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The Blackdown Practice Outstanding


Review carried out on 14 August 2019

During an annual regulatory review

We reviewed the information available to us about The Blackdown Practice on 14 August 2019. We did not find evidence of significant changes to the quality of service being provided since the last inspection. As a result, we decided not to inspect the surgery at this time. We will continue to monitor this information about this service throughout the year and may inspect the surgery when we see evidence of potential changes.

Inspection carried out on 30 June 2016

During a routine inspection

Letter from the Chief Inspector of General Practice

We carried out an announced comprehensive inspection at the Blackdown Practice on 30 June 2016. Overall the practice is rated as outstanding.

Our key findings across all the areas we inspected were as follows:

  • The practice had a strong communitarian approach.
  • There was a strong commitment to providing co-ordinated, responsive and compassionate care for patients, particularly patients with long term conditions and older people who are frail and at risk of social isolation.
  • There was an open and transparent approach to safety and an effective system in place for reporting and recording significant events.
  • There was a holistic approach to assessing, planning and delivering care and treatment to people using services. Examples included: risks to patients were assessed, well managed through the integrated approach to supporting patients who were vulnerable and/or had long term conditions.
  • Staff assessed patients’ needs and delivered care in line with current evidence based guidance. Staff had been trained to provide them with the skills, knowledge and experience to deliver effective care and treatment.
  • Feedback from all of the 27 patients we spoke with or who provided feedback, who used the service, family members and carers, and stakeholders were continuously positive about the way staff treated them and other patients. Patients said staff went the extra mile and the care they received exceeded their expectations. Patient’s also told us that it was easy to make an appointment with a named GP and there was continuity of care, with urgent appointments available the same day. The practice worked closely with other organisations and with the local community in planning how services were provided to ensure that they meet patients’ needs.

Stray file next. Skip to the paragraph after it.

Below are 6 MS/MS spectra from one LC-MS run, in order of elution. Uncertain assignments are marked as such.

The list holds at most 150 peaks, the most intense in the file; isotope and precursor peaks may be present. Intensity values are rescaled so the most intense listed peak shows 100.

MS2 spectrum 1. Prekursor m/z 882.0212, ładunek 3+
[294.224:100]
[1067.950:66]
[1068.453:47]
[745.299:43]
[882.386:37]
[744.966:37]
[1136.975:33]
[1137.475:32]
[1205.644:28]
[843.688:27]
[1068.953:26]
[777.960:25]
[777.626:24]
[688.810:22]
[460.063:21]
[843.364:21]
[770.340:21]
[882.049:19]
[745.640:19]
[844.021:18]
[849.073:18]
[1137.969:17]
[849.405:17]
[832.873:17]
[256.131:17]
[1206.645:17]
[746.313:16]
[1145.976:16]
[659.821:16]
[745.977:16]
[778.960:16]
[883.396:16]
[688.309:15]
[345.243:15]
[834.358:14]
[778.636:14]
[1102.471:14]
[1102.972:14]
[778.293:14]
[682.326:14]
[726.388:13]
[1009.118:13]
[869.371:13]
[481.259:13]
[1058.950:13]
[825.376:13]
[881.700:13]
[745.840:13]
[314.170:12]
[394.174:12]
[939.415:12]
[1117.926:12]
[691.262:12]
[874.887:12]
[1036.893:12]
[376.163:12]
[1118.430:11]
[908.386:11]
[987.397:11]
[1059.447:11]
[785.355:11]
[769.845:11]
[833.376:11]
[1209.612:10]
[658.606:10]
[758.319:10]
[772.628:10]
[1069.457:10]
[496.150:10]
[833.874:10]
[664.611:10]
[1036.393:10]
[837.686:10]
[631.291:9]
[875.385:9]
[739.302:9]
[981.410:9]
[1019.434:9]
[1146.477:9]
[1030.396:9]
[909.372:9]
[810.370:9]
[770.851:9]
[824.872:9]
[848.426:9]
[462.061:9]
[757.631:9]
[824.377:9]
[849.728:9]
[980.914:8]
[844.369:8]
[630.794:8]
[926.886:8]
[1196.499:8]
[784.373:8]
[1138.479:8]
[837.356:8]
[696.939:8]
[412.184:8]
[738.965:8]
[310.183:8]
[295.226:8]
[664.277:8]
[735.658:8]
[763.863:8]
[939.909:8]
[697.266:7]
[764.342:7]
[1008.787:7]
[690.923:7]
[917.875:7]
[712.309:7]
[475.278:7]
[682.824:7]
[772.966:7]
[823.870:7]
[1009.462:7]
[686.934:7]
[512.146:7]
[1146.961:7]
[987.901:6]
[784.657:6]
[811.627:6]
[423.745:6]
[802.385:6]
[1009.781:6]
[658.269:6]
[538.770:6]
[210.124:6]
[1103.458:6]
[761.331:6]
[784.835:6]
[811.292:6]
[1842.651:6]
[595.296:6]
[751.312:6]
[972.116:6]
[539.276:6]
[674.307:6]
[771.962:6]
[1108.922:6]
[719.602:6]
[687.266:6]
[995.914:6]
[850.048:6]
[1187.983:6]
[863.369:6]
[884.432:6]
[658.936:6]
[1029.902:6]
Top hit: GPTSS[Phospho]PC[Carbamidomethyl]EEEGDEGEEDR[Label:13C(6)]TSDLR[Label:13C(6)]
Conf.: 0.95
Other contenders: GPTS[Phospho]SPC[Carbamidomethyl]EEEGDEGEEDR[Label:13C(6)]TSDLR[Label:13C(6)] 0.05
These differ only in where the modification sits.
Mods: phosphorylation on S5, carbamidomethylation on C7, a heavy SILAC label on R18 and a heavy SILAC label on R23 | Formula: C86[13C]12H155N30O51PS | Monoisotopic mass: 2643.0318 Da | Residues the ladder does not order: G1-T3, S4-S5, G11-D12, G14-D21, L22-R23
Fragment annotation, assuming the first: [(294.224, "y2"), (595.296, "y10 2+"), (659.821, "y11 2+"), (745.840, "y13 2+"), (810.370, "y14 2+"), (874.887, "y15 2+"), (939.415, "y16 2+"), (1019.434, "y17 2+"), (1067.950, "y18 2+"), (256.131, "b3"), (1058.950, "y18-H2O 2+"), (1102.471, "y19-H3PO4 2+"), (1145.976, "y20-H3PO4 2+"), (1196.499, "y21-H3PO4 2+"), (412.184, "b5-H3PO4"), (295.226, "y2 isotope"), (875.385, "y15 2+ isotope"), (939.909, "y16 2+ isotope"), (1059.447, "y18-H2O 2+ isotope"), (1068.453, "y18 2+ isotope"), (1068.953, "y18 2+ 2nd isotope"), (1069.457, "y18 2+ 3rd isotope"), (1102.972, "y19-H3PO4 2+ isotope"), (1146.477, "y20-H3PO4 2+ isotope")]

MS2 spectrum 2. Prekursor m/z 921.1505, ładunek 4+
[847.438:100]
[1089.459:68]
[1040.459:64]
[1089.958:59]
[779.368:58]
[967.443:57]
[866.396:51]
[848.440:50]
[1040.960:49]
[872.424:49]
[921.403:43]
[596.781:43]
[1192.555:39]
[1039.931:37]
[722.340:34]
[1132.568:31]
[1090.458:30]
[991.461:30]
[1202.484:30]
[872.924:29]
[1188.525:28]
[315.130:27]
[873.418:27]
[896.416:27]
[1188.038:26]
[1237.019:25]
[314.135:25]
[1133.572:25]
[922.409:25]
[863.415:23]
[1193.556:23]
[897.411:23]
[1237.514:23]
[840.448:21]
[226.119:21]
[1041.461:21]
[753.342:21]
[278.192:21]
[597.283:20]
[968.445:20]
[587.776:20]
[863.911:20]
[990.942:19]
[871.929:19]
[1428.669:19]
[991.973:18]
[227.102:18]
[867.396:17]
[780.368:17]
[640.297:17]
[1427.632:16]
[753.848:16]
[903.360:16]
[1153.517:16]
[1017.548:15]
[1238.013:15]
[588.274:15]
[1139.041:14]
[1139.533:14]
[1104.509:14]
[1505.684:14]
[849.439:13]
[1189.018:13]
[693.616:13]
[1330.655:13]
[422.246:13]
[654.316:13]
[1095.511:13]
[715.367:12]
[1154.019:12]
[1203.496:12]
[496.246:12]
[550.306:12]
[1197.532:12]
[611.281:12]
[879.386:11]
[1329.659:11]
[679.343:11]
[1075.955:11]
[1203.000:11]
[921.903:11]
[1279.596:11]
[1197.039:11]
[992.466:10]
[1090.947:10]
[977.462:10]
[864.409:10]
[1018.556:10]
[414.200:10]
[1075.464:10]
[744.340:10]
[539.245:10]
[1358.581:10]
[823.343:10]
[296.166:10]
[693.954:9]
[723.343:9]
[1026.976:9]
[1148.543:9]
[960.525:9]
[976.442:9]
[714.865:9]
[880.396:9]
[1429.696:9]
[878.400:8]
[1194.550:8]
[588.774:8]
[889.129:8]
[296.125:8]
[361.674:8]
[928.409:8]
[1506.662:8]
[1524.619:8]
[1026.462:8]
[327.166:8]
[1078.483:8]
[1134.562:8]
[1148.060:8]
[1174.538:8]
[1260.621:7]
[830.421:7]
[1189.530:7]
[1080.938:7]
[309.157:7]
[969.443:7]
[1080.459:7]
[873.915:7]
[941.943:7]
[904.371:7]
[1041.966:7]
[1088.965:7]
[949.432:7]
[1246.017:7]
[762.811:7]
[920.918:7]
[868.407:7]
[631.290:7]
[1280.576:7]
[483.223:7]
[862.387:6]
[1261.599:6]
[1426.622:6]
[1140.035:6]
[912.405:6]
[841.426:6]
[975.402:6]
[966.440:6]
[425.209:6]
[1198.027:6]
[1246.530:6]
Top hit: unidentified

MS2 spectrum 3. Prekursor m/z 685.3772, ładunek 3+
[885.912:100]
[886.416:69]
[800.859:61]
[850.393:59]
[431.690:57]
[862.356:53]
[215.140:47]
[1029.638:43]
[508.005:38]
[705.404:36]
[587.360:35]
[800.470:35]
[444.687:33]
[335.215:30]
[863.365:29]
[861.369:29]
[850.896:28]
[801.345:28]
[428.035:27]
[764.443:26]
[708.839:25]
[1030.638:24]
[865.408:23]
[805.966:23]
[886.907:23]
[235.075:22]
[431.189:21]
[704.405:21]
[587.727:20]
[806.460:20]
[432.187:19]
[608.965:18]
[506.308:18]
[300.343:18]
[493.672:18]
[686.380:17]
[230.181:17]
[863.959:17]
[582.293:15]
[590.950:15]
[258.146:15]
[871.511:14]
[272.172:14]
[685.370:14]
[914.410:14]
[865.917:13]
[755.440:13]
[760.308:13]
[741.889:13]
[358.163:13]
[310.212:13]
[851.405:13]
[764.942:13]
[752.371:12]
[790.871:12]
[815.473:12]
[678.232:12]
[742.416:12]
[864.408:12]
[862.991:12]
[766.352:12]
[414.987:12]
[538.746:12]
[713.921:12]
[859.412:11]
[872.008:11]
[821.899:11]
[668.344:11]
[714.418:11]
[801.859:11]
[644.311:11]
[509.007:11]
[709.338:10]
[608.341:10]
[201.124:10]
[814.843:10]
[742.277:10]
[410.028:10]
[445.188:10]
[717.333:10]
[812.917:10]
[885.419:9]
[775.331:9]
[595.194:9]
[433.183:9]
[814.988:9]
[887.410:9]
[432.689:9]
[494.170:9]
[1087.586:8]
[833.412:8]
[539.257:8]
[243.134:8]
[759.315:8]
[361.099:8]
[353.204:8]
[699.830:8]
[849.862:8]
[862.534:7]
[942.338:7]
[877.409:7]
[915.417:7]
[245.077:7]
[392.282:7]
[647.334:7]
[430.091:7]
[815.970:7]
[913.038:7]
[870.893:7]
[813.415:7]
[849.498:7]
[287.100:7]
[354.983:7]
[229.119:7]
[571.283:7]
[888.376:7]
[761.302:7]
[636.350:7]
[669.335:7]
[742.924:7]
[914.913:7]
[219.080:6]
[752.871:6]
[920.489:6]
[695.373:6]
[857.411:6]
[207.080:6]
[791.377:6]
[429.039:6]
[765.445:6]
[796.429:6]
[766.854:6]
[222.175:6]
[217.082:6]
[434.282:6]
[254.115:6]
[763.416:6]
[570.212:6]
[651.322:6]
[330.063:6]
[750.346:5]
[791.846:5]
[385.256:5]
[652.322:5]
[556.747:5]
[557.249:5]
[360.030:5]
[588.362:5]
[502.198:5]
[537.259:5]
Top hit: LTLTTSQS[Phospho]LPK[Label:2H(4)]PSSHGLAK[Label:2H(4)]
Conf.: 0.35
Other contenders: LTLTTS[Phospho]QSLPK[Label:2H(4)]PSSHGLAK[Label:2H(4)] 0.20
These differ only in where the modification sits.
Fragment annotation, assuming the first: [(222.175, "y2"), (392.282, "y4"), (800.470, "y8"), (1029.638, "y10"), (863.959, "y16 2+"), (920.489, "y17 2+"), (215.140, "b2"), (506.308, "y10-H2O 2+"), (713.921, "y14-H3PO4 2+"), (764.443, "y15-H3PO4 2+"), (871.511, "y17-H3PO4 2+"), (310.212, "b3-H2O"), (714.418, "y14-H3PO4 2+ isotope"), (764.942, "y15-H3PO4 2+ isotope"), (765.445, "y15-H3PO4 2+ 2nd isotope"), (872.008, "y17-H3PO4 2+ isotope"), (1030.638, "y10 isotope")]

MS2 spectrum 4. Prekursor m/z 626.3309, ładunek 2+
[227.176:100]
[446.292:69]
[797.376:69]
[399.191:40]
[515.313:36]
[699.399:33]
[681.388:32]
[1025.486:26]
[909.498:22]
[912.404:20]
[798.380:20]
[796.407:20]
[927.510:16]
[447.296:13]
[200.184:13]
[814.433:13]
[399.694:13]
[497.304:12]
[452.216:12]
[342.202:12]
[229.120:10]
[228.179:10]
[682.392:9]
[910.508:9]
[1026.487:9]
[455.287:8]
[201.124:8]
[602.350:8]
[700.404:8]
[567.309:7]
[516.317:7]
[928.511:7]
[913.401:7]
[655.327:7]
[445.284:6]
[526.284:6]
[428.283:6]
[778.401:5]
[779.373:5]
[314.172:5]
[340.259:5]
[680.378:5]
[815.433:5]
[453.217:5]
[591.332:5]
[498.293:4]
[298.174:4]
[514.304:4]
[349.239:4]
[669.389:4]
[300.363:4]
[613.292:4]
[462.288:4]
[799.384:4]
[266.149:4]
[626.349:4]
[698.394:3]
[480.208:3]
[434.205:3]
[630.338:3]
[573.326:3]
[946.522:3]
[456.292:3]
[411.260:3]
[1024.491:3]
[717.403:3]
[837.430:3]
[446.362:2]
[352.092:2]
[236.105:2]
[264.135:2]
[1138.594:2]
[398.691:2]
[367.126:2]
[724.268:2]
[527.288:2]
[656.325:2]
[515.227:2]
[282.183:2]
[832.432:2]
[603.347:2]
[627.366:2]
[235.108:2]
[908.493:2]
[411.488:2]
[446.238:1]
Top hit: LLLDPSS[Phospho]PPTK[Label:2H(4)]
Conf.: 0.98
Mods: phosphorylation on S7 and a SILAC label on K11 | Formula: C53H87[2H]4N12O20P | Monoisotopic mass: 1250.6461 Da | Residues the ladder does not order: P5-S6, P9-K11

• Information about services and how to complain was available and easy to understand. Improvements were made to the quality of care as a result of complaints and concerns.
  • Patients experienced flexible services that aimed to provide choice and continuity of care. The practice was mindful of the rural isolation of many of the patients and brought services closer to home. These included: Retinal screening for patients with diabetes to reduce the associated risks with this condition; All three sites were well equipped so that patients could access the same services at branch surgeries, such as ear irrigation or regular testing of patients with blood clotting conditions.
  • The Blackdown Practice was proactive in identifying carers and had a comprehensive overview of their needs and created ways to provide timely support for them.
  • The practice had good facilities and was well equipped to treat patients and meet their needs.
  • The practice had a clear vision which had quality and safety as its top priority. The strategy to deliver this vision had been produced with stakeholders and was regularly reviewed and discussed with staff. Examples included: Collaboration with an adult social care provider to extend their services to include domiciliary care; driving up quality by collaborating with seven other GP practices in a federation.
  • The provider was aware of and complied with the requirements of the duty of candour.

We saw two areas of outstanding practice:

The practice was proactive in recognising the pressures on the NHS and a lack of adult social care services in the area and was a founding member of a patient focussed charity and continued to promote the services available to them. Patients had immediate and easy access to the many types of support available from the charity, including information, transport assistance support and social activities for vulnerable patients living in the community. Over 300 patients are supported each year by this service.

Integrated health and social care is strongly advocated and the practice has driven innovation in the integration of community services in the Blackdown Hills area through a long term health conditions project. The practice has developed a specific role of practice community matron providing patients with one point of contact and greater anticipatory care of vulnerable patients. This had reduced the number of unplanned hospital admissions by a third.

Professor Steve Field (CBE FRCP FFPH FRCGP) 

Chief Inspector of General Practice